Tension and hostility between police officers and society seem to be on the rise, and officers and firefighters alike face violence and other threats on a daily basis. While these agencies strive to protect and serve, they often overlook how they might protect and serve one another. They also may fail to recognize what a cooperative, united front might do to improve public trust and relationships.
Community-oriented policing and fire service community-risk-reduction (CRR) strategies are distinct, but they share a notable similarity. Both strategies are aimed at building relationships, cooperation, and trust between citizens and either police officers or firefighters. While the secondary benefit of CRR is fire prevention, proponents of community-oriented policing—foot patrol operations in particular—maintain that a secondary benefit is the potential for reducing crime. Advocates of CRR, especially those who propose the village fire-company concept describe similar notions, asserting that when firefighters become trusted neighbors to the citizens in their “village,” knowledge between the groups increases, and the risk of accidents, injury, or death by fire decreases.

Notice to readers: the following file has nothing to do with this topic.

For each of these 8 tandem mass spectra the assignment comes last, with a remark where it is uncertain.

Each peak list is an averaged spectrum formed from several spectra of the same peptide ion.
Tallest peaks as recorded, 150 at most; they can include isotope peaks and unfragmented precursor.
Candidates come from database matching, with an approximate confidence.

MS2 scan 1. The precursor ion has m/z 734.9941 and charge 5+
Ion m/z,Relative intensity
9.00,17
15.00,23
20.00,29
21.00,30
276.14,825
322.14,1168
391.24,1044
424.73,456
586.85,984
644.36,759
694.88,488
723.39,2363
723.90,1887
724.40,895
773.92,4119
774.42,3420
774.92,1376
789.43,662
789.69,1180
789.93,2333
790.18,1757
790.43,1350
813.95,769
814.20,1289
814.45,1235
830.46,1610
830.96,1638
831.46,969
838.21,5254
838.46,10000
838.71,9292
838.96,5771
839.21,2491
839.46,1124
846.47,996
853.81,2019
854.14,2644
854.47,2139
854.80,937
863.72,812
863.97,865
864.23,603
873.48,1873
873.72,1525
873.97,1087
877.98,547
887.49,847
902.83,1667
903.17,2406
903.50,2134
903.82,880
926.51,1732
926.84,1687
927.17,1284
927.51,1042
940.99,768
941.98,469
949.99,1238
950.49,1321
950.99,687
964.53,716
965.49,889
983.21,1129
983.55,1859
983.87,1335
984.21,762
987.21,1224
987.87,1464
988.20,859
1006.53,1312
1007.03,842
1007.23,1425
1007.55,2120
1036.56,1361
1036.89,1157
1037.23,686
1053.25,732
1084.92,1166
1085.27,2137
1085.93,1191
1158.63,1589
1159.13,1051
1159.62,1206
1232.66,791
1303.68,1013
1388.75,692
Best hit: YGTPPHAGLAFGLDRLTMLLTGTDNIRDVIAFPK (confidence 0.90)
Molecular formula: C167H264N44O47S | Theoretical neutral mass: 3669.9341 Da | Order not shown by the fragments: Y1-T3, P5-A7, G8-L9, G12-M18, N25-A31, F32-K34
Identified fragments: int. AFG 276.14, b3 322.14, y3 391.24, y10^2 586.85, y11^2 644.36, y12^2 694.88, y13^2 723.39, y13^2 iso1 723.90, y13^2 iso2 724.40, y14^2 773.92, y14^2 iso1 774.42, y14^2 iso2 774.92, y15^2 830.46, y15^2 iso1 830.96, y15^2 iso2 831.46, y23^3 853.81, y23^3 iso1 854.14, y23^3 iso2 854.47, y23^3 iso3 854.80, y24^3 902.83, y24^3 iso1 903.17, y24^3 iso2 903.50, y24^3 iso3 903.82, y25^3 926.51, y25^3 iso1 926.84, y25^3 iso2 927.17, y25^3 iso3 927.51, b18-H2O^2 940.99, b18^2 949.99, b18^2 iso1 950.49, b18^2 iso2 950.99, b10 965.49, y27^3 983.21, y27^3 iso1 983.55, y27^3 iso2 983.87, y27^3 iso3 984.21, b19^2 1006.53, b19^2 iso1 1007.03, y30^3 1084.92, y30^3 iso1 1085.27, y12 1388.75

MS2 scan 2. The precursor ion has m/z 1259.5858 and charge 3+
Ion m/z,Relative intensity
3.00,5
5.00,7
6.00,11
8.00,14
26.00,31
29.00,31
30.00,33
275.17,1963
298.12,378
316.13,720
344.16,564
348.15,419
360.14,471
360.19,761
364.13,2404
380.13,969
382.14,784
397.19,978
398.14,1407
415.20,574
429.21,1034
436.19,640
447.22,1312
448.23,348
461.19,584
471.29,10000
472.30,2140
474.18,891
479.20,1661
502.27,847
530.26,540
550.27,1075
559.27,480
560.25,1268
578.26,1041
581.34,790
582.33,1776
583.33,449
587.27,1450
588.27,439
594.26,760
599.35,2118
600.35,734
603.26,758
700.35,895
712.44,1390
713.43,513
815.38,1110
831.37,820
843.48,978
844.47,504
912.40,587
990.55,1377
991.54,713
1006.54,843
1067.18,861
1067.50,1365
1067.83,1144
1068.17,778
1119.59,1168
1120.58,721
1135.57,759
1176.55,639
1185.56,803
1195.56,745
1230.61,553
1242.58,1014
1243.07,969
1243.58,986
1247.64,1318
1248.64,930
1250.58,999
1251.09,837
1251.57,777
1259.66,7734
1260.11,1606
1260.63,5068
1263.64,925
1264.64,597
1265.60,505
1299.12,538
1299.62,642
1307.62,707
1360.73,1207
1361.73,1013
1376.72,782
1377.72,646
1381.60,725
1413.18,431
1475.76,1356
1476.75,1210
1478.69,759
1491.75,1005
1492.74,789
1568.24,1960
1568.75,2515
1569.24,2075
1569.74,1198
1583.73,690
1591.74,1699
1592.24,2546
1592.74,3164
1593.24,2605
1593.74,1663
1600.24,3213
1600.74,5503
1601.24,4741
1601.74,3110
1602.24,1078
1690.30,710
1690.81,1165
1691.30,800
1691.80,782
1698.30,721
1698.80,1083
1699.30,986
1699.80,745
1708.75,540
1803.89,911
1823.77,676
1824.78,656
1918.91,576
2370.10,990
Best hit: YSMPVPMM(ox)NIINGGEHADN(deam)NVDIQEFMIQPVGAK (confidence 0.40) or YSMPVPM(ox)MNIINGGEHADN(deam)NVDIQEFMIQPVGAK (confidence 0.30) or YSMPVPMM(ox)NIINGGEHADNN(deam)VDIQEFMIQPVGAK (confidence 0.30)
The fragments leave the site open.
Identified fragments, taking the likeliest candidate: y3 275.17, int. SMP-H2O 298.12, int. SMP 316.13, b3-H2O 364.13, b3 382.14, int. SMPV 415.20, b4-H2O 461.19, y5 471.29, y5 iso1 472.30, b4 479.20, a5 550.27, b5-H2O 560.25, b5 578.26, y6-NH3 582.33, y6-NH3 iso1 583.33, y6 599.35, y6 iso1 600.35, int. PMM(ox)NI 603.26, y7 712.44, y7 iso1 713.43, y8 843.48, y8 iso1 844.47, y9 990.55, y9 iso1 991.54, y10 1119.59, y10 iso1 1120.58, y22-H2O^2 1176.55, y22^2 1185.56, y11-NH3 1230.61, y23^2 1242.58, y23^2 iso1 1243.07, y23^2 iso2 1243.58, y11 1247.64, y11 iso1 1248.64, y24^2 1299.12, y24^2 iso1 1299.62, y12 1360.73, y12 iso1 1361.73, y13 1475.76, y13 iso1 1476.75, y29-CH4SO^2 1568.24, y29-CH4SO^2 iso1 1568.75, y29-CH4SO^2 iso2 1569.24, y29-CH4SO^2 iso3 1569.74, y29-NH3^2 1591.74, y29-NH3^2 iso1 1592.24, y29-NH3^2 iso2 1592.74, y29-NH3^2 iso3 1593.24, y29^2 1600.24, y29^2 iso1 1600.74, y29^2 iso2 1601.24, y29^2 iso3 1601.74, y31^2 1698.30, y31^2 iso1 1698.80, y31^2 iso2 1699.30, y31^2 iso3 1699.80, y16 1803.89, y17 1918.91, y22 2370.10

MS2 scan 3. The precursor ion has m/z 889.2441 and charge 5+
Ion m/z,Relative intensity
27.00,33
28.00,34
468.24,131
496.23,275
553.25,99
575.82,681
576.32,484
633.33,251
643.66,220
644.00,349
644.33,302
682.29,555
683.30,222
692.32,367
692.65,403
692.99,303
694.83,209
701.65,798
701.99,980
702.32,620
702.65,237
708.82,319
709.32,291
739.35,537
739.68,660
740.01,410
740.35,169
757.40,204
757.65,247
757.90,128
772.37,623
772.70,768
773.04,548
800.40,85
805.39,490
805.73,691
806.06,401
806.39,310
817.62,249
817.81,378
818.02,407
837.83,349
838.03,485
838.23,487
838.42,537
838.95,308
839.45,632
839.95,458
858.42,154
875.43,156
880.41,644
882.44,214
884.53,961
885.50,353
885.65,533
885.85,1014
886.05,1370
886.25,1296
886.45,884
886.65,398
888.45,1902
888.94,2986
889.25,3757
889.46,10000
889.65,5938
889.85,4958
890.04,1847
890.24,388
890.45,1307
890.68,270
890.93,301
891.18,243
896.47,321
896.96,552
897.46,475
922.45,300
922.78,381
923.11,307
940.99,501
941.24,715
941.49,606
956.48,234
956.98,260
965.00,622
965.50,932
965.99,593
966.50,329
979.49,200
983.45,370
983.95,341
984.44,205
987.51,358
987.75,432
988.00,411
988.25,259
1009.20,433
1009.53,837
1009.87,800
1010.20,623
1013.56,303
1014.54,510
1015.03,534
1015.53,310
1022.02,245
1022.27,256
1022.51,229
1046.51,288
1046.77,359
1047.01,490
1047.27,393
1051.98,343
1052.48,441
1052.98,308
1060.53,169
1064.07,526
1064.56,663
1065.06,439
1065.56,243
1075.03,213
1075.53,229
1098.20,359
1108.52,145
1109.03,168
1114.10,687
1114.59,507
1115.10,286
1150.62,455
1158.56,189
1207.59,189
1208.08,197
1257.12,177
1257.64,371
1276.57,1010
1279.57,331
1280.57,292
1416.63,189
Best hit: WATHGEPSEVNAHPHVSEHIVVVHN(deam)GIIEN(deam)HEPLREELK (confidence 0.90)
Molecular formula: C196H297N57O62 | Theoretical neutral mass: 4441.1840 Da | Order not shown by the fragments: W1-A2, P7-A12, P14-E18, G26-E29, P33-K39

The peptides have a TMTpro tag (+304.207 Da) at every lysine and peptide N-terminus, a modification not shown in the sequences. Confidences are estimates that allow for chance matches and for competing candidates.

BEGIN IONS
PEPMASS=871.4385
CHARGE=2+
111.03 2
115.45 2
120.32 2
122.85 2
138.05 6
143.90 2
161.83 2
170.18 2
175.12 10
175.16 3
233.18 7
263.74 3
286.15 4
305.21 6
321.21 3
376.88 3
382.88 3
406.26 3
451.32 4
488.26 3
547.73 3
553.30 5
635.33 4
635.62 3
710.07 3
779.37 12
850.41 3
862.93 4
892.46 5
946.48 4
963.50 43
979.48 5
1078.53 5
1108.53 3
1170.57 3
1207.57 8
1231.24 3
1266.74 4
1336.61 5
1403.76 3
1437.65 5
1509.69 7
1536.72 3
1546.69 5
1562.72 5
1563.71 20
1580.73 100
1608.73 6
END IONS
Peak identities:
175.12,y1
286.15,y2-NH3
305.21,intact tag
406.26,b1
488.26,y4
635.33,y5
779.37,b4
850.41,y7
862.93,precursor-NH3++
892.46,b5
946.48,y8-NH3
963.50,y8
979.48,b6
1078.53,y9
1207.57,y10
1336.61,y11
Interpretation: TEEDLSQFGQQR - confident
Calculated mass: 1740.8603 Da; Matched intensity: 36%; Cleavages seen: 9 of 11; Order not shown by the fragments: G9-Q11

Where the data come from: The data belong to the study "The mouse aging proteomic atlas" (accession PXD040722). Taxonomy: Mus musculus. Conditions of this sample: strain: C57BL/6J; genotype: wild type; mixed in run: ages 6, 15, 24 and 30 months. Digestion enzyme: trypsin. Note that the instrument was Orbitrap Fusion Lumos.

While both models tout building trust and cooperation with citizens as well as preventing fire and crime as beneficial, neither addresses the potential advantages that a successful collaboration could also have for both disciplines. Neither model addresses the possibility of police and fire organizations joining forces to better cooperate, communicate, and ultimately protect each other. Finally, neither model recognizes the potential positive impacts that focused police and fire cooperation could have on the public.
How might utilizing firehouses as central hubs for police officers improve and enhance cooperation and safety among officers, firefighters, and the community?
This study focuses primarily on determining how existing community-centered approaches might be improved to enhance trust, cooperation, and ultimately the safety of police officers and firefighters by using firehouses as central hubs for officers located within the same geographical area. This study does not examine existing community-oriented policing or community risk-reduction models to determine whether they are successful at reducing crime, accidents, or fire fatalities. Instead, the focus is on agency and community relationships, particularly on how the cooperation and safety of police officers and firefighters may be improved.
The majority of this research centers on focus group interviews and discussions. Three specific focus group discussions were conducted to brainstorm ideas and to determine the perceptions and customer needs of police officers, firefighters, and citizens. The focus group interviews entailed meeting with three representative groups to determine what an improved joint community, police, and fire model using fire stations might look like, if applicable. Twenty-four out of 30 contacted subjects participated in the focus group discussions. The three Oklahoma groups represented Owasso firefighters, Tulsa police officers, and Tulsa citizens.